Duke Trying to Regain Form

Last season 22-year old left-hander Zach Duke tantalized Pittsburgh Pirate fans after he was recalled from the minor leagues. He went 8-2 with a 1.81 ERA over 14 starts and was named National League Rookie-of-the-Month for July and August. This year Duke doesn't look like the same pitcher. Over two regular-season starts, Duke's ERA is 6.55. His spring-training ERA was 7.62.

"It's not me out there, and that's kind of disappointing," said Duke, who allowed seven earned runs on eight hits over just five innings in a 8-3 loss to the Dodgers in the Pirates home opener. "It's a little frustrating for everybody, but we're going to turn the corner soon."

Duke threw just 48 of his 94 pitches for strikes.

Bucs' manager Jim Tracy said his young left-hander was "too low" in the strike zone -- a problem for Duke, considering that when he's at the top of his game he lives low in the strike zone.

"When he's right, he's throwing quality pitches down there," Tracy said.

Pirates' pitching coach Jim Colborn concurred with Tracy's assessment. "The pitches that he normally has the batter swinging at or are called strikes were just a touch below the strike zone."

Duke is only 22-years-old and remains a work in progress.

"He (Duke) had a tough time today and it happens to everyone," Tracy offered. "It's a reason why I was asked questions in the latter part of spring training as far as him being the opening day starter. I think what we have to keep in mind with him is that he's 22-years old. That's not an easy task for a guy that's been in the league for eight or nine years. His mechanics were off a little bit today."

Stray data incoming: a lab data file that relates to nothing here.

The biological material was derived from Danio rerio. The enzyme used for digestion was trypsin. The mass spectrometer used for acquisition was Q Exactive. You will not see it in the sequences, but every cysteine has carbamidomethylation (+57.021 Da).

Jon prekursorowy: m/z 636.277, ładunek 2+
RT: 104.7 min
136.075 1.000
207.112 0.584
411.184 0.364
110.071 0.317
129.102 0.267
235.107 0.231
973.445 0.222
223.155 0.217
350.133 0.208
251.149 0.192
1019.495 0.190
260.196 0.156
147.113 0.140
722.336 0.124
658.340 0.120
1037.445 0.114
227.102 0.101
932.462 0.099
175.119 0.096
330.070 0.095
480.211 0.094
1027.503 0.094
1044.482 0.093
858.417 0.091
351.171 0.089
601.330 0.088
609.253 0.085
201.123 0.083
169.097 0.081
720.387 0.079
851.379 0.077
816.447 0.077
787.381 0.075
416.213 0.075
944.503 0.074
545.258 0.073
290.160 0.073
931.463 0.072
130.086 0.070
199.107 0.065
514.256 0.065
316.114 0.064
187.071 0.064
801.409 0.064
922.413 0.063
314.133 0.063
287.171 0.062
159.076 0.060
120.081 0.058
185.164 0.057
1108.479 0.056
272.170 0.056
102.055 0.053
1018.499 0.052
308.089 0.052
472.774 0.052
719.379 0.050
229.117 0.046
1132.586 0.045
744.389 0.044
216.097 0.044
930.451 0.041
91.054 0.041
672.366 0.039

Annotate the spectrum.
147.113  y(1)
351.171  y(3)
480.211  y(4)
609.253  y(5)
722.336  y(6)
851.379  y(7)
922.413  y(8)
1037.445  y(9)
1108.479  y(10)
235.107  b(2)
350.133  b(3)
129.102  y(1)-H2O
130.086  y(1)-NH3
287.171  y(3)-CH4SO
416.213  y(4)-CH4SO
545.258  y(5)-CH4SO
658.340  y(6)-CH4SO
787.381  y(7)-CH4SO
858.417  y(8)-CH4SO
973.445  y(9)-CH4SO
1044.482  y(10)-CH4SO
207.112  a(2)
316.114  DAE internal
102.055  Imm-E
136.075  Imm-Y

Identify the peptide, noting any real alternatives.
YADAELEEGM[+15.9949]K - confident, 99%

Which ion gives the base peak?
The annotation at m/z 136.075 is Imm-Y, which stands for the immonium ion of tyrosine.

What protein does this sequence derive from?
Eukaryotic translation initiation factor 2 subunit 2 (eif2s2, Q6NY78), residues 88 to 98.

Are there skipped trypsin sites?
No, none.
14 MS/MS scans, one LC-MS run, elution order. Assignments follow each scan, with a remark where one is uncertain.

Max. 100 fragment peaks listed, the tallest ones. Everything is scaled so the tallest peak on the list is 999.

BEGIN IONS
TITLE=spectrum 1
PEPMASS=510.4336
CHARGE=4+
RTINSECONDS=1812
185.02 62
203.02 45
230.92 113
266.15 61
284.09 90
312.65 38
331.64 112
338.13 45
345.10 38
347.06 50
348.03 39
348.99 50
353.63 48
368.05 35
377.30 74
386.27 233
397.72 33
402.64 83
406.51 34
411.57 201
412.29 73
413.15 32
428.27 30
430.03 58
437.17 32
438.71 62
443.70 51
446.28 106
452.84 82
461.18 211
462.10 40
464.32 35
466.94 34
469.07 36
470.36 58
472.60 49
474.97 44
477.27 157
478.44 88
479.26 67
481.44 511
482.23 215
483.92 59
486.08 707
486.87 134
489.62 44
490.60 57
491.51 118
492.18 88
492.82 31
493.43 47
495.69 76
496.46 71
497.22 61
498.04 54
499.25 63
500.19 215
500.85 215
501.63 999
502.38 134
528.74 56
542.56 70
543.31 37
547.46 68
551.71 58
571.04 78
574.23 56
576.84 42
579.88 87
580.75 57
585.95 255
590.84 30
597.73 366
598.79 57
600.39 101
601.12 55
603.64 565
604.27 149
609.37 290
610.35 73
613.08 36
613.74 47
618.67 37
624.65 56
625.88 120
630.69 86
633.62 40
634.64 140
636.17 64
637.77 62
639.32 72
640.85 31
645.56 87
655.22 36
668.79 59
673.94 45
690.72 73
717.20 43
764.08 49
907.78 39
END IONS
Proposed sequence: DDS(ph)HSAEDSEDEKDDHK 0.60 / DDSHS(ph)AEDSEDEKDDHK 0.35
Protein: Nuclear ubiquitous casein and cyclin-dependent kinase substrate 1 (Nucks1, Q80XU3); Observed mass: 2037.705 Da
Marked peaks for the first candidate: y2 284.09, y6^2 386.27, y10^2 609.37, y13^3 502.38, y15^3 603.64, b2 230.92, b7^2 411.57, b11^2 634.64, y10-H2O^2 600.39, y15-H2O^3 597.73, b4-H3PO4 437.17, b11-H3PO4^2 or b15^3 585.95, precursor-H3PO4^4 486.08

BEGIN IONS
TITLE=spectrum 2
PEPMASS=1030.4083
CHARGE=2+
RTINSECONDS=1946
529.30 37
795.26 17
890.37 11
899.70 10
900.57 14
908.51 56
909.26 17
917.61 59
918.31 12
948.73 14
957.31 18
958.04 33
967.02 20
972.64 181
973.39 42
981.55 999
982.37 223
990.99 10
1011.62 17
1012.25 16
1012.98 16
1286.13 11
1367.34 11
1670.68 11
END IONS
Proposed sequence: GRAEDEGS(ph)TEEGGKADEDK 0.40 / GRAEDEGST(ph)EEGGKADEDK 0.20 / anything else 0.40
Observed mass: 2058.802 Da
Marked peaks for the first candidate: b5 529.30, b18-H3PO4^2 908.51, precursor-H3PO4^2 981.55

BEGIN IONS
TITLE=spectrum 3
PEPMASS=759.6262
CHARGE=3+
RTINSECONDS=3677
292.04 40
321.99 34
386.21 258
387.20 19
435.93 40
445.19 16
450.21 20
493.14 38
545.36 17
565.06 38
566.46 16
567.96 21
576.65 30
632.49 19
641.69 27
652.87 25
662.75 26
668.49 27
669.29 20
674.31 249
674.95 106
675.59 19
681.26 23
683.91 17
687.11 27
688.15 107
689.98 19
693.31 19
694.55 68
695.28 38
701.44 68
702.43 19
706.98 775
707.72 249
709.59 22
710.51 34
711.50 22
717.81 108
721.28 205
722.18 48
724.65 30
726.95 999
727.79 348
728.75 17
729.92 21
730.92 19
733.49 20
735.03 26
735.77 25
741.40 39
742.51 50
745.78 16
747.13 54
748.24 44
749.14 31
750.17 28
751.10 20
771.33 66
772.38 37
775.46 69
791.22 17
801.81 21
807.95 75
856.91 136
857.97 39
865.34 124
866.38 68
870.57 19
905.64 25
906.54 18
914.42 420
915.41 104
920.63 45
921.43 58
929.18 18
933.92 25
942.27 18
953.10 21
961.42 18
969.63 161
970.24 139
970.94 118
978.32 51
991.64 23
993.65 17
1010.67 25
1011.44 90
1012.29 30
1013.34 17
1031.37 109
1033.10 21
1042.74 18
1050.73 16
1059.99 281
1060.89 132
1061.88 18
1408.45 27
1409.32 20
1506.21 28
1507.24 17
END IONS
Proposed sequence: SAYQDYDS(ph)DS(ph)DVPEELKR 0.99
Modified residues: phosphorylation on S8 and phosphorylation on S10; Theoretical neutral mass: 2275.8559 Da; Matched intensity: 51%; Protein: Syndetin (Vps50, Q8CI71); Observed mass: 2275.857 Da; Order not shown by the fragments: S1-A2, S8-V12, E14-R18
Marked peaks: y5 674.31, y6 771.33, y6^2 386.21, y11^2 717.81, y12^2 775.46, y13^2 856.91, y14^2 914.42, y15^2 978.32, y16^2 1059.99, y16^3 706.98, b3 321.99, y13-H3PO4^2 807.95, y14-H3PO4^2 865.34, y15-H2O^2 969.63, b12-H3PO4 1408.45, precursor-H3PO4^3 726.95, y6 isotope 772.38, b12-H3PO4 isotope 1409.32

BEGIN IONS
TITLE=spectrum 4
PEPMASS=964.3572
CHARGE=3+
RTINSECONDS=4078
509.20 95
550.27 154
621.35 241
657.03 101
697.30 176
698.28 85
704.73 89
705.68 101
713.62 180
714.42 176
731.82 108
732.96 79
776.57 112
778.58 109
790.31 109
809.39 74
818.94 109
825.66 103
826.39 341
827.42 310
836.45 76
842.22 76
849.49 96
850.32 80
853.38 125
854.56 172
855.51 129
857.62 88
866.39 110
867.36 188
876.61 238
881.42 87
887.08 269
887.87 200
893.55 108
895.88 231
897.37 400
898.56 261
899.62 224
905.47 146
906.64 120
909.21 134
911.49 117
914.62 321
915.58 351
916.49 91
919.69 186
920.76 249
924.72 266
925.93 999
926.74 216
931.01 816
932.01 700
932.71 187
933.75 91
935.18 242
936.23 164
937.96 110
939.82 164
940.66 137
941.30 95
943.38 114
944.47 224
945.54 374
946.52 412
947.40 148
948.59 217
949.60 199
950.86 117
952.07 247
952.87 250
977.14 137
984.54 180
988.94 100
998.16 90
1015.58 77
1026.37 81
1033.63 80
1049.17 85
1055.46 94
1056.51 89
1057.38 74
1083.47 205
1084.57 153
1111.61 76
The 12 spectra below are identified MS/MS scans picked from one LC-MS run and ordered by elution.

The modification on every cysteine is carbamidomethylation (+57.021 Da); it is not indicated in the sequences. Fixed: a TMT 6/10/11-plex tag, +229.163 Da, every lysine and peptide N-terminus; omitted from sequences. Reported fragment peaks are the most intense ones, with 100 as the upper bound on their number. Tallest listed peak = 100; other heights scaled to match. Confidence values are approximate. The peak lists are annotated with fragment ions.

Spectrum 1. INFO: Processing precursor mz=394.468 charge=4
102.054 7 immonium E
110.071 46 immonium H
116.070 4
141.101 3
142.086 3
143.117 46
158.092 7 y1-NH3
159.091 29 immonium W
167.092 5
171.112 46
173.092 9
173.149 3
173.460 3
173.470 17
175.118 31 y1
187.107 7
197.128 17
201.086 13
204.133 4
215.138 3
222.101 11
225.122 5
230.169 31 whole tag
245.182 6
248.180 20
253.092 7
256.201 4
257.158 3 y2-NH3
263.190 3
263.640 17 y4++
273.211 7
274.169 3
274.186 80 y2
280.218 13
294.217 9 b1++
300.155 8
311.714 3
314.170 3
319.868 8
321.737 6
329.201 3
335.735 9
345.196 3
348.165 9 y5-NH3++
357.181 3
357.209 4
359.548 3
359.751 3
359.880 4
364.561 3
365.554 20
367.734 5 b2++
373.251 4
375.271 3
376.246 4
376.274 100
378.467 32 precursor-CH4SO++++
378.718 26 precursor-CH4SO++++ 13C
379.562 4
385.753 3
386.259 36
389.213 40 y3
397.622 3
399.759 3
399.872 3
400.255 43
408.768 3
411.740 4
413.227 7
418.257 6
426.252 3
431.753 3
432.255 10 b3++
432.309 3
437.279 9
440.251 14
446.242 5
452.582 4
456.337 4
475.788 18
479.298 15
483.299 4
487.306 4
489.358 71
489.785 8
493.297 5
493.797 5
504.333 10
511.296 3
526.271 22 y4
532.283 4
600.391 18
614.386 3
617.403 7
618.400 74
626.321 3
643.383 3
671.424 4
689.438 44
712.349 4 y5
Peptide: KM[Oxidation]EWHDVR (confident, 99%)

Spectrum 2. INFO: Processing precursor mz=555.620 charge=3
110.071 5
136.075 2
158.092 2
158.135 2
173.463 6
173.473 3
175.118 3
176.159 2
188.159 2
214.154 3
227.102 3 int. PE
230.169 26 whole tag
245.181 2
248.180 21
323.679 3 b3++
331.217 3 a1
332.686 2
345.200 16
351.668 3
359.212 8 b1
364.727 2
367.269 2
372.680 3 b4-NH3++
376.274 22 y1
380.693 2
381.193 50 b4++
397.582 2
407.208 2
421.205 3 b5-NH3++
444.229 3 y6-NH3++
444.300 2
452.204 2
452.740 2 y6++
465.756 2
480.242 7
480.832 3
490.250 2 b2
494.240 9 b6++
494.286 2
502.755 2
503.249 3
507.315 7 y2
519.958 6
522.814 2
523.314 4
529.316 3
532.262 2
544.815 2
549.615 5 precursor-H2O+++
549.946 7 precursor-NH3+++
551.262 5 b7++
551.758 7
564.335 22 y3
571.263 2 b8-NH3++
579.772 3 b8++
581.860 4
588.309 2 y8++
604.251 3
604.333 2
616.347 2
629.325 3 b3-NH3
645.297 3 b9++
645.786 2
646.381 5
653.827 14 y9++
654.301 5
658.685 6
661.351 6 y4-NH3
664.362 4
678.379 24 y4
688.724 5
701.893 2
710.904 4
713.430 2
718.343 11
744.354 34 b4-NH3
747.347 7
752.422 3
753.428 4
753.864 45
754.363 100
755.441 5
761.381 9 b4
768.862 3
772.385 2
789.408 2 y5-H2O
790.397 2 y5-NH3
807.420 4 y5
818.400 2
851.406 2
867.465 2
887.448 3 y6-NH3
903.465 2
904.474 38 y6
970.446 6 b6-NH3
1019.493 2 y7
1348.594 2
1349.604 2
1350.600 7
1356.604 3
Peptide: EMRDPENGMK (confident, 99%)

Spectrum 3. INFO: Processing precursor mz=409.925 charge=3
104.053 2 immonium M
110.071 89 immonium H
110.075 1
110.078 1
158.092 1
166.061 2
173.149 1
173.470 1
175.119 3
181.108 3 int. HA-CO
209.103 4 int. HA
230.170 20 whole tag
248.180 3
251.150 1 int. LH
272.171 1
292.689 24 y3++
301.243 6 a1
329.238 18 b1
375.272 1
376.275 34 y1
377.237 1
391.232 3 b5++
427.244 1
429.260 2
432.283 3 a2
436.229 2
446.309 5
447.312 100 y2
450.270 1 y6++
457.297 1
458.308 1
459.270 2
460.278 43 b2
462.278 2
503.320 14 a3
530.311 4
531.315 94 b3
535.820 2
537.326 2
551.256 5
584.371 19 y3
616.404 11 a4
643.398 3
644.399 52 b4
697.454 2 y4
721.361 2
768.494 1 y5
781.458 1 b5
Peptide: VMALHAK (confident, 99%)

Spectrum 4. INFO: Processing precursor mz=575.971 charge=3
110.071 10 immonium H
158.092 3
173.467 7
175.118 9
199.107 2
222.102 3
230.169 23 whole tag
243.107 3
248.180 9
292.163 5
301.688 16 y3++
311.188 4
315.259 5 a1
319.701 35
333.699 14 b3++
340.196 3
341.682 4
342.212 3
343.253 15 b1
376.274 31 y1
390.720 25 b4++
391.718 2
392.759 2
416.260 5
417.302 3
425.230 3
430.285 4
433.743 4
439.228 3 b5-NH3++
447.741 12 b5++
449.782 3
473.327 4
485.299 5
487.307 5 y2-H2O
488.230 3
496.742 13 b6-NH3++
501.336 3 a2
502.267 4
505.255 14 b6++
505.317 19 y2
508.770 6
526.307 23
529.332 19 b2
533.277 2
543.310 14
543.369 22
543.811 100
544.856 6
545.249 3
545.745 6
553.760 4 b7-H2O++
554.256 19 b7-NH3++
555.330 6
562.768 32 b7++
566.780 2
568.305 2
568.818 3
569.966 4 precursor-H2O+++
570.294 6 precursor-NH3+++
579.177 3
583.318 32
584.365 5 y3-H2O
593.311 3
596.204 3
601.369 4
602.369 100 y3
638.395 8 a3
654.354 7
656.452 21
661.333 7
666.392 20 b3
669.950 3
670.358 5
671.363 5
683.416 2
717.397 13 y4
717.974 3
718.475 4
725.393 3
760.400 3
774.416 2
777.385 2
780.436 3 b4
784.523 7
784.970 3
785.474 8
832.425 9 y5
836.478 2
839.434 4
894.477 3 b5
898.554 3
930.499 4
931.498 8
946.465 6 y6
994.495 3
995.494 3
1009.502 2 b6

"I don't sense any frustration," Colborn said. "When people like Zach Duke are faced with adversity they react in a positive way, which in his case will be analysis and hard work and putting things back on track. I'm not worried at all."

At the request of Tracy and Colborn, Duke made a slight adjustment to his mechanics during spring training. He re-worked the transfer of his weight during his throwing motion. Much has been made of the change in mechanics.

Duke doesn't see it that way. No big thing, he has repeatedly said.

"I'm not getting my balance point at all," Duke said. "I was rushing my mechanics and couldn't get my body under control."

Duke insists that the change will work out fine.

"It's going to make me better," Duke explained. "I feel like I've got it pretty much under control. I felt like I was doing it correctly, but I was doing it too fast. I'm just trying to get better and anytime I can try to get better I'm willing to do it."

Jim Tracy claims that failure is the best teacher and Duke is trying learn from the mistakes.

"I've got some things I can learn from today," Duke stated. "I feel like I can build on it and I guess the next time I go out there I'll be more prepared."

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